art 2004/2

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Liudas Truikys. Peizažas ties Santaka. 5-asis dešimtmetis, popierius, akvarelė, 45x65


Liudas Truikys. Projektas Kartografija. 5-asis dešimtmetis, popierius, tušas, 20x30

The Forgotten Aspects of Liudas Truikys’ Oeuvre  

by Vida Mažrimienė

The contribution of Liudas Truikys to Lithuanian scenography is so significant that any attempt to identify other aspects of his creative work might seem inadequate. Yet the Truikys Memorial Museum in Kaunas holds over 340 of his watercolours, oil paintings and illustrated book covers. Another part of such work is divided among a number of other Lithuanian museums. The less known facets of the artist’s work were introduced to the public in the 1989 exhibition in the Kaunas Picture Gallery. Different aspects of  Truikys’ legacy in representational arts were discussed by the art historians Paulius Galaunė, Ingrida Korsakaitė, Juozas Galkus and other, yet this part of his work is still awaiting a more comprehensive study.
Liudas Truikys took his painting classes in Kaunas Art School (1924-29) with Adomas Varnas and Justinas Vienožinskis. However, his most powerful and lasting influence was Mstislav Dobuzhinski. Another formative factor was his personal interest in Aztec, Mayan, Oriental, Medieval and Gothic Art. He started his career as theatre scenographer and costume artist to receive immediate critical acclaim. In 1931, he joined the Society of Independent Artists. In the forties, Truikys was active as a painter mostly producing landscapes and rural scenes. He shares the recurrent motifs of his watercolours – river dams and bridges, fields with haystacks – with such influential painters of the period in Lithuania as Algirdas Petrulis and Vytautas Mackevičius. His colour scheme and a delicate vibrating brushstroke are rather impressionistic, yet ‘tighter’ composition and strong drawing bring him closer to the ARS group and Expressionism. In 1944, Vilnius Art Museum showed his work, mostly his paintings and watercolours, and critics drew parallels to the famous painters, but also noted that Truikys as a painter had not yet discovered his own idiom. His subject was mostly virgin natural scenery, populated with miniature figures, with only fragmentary allusions of the genre. He devised unusual painting techniques such as watercolour mixed with gouache and tempera, and applied some principles, traditionally devised for watercolour, to oil painting. By marrying the Lithuanian, Western and Oriental aesthetic sensibilities, he emerged with a non-traditional, mostly in terms of colour and technique, visual expression. A certain fragmentation of individual elements of expression may be attributed to his ‘theatrical mindset’. His predilection to ornamental graphic elements in his stage sets never had any stronger impact on his painting.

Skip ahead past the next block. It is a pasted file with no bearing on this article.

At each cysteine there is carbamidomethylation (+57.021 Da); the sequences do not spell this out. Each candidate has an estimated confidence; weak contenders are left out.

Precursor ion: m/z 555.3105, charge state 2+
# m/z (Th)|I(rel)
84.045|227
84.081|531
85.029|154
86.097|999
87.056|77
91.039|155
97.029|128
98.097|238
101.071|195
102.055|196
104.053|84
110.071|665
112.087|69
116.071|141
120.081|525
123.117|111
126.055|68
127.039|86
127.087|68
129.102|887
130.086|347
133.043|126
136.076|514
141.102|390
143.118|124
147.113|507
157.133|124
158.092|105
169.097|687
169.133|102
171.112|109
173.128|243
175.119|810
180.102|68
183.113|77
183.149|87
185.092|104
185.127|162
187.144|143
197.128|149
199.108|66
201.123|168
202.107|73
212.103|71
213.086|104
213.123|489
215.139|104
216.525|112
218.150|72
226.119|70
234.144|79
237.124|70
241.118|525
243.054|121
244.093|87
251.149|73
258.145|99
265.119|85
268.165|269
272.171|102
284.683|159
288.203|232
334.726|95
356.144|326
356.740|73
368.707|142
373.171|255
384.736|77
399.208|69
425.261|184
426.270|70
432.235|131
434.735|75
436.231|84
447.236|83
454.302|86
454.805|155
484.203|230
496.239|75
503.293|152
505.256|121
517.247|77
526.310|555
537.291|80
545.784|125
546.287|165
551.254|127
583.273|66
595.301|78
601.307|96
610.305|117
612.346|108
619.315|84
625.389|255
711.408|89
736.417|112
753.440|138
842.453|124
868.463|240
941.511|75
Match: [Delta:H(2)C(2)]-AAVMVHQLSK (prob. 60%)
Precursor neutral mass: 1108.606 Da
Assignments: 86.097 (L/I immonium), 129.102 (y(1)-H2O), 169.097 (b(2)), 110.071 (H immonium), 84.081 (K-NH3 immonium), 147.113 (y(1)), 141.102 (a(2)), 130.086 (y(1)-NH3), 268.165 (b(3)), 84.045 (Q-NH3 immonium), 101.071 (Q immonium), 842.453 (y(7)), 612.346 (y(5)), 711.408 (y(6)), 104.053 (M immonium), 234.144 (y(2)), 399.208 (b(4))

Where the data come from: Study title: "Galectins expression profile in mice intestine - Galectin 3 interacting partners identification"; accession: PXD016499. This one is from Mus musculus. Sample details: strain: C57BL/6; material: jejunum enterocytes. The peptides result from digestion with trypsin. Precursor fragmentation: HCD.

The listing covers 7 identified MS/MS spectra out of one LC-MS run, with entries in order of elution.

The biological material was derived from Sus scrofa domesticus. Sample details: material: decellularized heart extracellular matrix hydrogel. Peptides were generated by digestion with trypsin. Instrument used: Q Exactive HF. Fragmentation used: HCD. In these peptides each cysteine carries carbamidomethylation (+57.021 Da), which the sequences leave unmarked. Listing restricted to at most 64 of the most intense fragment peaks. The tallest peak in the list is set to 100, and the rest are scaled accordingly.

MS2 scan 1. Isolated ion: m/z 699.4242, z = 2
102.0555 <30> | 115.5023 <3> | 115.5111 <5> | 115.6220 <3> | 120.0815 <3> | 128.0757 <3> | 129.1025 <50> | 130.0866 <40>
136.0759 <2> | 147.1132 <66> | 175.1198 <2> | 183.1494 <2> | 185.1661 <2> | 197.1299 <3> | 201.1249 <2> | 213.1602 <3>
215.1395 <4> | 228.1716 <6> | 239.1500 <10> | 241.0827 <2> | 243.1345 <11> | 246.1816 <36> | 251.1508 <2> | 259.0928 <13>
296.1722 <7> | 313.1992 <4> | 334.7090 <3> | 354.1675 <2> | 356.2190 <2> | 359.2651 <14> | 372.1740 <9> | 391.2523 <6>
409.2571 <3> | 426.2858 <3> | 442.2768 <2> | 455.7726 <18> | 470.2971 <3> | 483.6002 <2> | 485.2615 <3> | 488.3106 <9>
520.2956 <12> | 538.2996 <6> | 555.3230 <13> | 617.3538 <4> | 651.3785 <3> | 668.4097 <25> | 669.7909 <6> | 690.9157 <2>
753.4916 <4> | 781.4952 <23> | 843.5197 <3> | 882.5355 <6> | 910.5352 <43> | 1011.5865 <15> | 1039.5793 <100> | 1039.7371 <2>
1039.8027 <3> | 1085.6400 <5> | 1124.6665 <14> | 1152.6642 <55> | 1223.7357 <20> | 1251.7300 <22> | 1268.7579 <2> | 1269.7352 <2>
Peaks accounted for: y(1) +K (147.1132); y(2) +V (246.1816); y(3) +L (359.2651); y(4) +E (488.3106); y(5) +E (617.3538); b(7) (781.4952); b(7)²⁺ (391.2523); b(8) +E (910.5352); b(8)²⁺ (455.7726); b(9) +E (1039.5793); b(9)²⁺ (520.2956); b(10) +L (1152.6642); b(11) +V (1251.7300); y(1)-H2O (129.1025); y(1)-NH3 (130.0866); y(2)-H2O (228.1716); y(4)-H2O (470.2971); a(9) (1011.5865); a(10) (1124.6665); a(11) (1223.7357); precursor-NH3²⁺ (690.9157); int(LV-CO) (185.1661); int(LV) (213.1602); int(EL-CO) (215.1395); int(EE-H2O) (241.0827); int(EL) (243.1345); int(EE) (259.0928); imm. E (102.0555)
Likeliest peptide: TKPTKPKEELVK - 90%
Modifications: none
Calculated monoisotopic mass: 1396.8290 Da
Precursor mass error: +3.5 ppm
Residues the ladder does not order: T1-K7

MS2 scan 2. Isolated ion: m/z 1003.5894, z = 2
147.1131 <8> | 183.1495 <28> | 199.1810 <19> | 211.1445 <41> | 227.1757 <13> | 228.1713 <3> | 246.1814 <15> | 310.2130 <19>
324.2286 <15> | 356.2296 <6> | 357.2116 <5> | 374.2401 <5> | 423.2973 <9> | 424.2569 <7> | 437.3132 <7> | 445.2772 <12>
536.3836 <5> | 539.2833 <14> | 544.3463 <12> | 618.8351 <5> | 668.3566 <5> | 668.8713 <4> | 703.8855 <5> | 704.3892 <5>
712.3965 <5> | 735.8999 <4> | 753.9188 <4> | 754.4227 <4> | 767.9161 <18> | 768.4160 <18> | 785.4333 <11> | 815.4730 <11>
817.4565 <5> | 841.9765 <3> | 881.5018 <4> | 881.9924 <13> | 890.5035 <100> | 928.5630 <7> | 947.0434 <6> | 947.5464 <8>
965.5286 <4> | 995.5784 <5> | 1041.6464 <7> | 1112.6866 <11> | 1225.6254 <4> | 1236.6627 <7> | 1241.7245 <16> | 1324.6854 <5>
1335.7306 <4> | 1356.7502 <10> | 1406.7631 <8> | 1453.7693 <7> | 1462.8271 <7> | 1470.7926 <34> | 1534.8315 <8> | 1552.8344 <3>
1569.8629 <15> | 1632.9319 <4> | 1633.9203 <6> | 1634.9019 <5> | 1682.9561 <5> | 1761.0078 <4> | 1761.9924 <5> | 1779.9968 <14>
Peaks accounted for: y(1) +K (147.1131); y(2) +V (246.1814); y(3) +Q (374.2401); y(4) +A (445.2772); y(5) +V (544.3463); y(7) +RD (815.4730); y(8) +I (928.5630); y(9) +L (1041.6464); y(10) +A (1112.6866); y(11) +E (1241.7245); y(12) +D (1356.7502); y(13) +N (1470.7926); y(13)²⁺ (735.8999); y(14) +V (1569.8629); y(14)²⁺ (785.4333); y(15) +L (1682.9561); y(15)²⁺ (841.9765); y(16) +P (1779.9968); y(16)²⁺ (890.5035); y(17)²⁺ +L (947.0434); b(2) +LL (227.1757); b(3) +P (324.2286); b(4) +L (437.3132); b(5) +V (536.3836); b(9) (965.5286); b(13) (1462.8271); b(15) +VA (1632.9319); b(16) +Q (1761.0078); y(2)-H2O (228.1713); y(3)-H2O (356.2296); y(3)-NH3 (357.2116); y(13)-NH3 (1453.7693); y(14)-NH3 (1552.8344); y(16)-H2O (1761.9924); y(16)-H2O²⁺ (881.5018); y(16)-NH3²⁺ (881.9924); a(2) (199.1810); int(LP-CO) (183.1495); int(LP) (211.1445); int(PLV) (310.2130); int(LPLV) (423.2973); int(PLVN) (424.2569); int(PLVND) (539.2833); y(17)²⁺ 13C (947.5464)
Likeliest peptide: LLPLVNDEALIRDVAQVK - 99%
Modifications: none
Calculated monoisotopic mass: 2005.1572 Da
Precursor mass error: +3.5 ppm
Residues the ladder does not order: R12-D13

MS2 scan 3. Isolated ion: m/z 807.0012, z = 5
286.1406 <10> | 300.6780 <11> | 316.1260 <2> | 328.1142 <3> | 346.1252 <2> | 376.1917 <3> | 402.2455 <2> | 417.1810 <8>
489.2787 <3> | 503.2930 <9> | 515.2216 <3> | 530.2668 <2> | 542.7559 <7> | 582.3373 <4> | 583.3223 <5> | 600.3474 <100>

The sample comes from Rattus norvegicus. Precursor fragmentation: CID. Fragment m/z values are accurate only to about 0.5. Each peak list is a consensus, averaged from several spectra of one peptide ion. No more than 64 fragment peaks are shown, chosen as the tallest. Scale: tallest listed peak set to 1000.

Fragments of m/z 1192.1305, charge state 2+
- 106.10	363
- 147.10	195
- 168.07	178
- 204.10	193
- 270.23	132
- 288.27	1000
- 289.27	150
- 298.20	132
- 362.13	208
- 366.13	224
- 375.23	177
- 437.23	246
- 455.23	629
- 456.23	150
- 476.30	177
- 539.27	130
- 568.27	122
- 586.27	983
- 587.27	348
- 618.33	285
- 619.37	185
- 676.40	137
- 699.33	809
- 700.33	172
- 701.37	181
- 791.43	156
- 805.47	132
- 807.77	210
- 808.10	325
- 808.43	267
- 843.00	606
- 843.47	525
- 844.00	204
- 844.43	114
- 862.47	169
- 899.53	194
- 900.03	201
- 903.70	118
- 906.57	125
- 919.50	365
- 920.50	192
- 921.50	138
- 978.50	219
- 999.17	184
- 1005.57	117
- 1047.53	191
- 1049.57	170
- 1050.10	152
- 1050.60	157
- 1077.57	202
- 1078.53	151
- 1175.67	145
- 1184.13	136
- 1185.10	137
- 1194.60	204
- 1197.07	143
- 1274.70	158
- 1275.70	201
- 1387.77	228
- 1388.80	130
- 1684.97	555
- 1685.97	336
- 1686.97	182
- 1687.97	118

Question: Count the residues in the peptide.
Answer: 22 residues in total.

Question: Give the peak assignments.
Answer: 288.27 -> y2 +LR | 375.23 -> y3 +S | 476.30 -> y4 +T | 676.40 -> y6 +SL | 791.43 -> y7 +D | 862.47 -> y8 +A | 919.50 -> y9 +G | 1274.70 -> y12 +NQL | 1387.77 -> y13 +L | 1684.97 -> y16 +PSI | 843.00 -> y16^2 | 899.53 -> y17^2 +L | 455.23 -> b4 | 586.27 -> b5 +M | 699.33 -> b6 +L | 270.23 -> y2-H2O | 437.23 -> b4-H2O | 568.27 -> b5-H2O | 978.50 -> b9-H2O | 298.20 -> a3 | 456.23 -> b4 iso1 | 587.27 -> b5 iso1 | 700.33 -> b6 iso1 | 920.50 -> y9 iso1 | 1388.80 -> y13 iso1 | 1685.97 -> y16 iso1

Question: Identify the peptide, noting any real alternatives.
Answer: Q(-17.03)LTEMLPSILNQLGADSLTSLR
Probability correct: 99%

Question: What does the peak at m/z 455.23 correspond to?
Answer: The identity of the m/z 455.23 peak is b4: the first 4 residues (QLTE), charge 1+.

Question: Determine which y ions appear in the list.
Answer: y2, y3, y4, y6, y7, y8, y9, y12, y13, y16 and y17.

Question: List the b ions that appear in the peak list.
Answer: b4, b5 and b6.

Liudas Truikys was also active as an illustrator of books, magazines, and textbooks. He contributed caricatures to several humour magazines of the period such as Spaktyva (1924-34). In 1931, he worked on illustrating the Sakalėlis textbook by S. Matjošaitis-Esmaitis. Limited by the didactic nature of this textbook, the artist got more creative in producing the vignettes for the Writings, vol. 3 by Antanas Smetona. Criticized for his eclectic style, he went back to book illustrating late in the 1960s, only to face dictatorial requirements to mimic reality. The period did not appreciate artistic self-expression or ethnic qualities, such attempts by the artists were denounced as ‘formalism.’  Liudas Truikys tried to find a way around the requirements by the establishment. Of his bolder projects are his design and illustration of the books by the Uzbek and Georgian authors: he married the ornamental elements of Muslim world with the aesthetics of Secession and scrupulously selected fonts to match the text. His illustrations of The Enchanted Monks (1950) by Antanas Vienuolis were severely criticized by the establishment and rejected as ‘formalistic and mystical’.
Liudas Truikys has also contributed to the development of graphic design, producing in the 1930s a number of potent posters. His poster style reflected both the influence of Russian Constructivists and the emerging local style.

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